THE way Republican senators in Columbus ducked a recent proposal to require criminal background checks on legislators, you would have thought they were being ordered to take lie detector tests.
After all, lawmakers aren't reluctant to subject a long list of Ohioans in licensed professions to police checks. But when the tables were turned, the Senate's nervous GOP majority found a whole host of reasons - none of them very convincing - to kill similar scrutiny of themselves.
Not that they might have something to hide, of course.
The hypocritical tableau took place last month during debate on a House-passed bill that would institute background checks on a long list of professionals, including accountants, funeral directors, optometrists, pharmacists, physicians, chiropractors, massage therapists, and veterinarians.
The ostensible purpose of the requirement is to allow state licensing boards to verify information provided by applicants and to head off potential bad apples.
But Democrats called the mandate unnecessary overregulation, and one of them, Sen. John Boccieri, of Middletown, decided that, as the old fable suggests, what's sauce for the goose is sauce for the gander. He proposed an amendment that would have required candidates for the state House and Senate to undergo background checks when they filed nominating petitions with the county board of elections.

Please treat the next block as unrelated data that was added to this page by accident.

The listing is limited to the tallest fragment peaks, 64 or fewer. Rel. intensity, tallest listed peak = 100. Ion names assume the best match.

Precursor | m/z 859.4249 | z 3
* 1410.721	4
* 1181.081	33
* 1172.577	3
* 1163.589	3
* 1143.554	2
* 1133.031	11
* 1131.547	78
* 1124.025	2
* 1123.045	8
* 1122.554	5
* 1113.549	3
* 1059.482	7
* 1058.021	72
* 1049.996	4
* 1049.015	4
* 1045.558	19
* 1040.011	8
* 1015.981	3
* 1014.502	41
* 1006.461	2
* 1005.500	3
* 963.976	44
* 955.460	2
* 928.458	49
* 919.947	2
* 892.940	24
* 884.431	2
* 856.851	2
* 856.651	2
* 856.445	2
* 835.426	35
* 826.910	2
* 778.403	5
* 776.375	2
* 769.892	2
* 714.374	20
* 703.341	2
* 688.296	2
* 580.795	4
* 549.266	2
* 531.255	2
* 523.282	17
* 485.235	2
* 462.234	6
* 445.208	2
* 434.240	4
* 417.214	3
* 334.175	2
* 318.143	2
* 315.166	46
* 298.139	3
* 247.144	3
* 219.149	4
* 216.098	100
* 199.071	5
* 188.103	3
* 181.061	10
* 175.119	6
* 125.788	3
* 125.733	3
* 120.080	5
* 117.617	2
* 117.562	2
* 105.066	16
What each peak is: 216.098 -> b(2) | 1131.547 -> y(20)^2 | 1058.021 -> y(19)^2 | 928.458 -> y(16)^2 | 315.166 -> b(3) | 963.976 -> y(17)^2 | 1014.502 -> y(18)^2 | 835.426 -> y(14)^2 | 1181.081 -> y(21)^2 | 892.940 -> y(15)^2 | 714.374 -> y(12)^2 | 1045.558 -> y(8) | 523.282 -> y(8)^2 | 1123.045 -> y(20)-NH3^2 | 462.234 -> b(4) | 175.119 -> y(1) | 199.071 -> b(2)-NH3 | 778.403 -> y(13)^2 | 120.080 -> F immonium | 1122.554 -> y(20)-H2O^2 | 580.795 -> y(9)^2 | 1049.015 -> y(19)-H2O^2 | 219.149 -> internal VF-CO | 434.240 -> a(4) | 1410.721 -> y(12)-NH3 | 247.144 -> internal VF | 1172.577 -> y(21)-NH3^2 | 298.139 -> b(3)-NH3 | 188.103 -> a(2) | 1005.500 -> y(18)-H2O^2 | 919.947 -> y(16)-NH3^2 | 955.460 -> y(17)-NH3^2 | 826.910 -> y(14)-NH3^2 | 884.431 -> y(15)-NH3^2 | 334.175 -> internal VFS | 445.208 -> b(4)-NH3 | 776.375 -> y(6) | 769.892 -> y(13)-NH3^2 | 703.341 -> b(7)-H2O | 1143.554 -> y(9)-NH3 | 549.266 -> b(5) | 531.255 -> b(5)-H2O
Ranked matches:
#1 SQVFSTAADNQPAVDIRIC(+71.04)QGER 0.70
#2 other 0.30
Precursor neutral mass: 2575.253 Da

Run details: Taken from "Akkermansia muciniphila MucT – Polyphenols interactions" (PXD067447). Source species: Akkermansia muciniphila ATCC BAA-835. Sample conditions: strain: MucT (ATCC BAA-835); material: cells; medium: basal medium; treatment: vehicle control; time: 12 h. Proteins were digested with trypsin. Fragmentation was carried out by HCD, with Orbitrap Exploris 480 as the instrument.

"We ought to hold ourselves to the same standard that we're holding them," Senator Boccieri reasoned.
However, his amendment was blocked on a party-line vote after the GOP leadership lamely objected that the idea hadn't been vetted through the usual committee process. Oh, and it wasn't submitted in writing, either. Never mind that, minutes earlier, the Senate had agreed to an amendment - also unwritten - to exempt barbers from background checks.
The Republican double-speak on parliamentary procedure was seized on by Democrats, including Minority Leader Teresa Fedor, of Toledo. "They're just making up the rules as they see fit " she observed.
All the more reason, some would argue, to subject legislators to background checks. What could be the harm in trying to separate the lawbreakers from the lawmakers?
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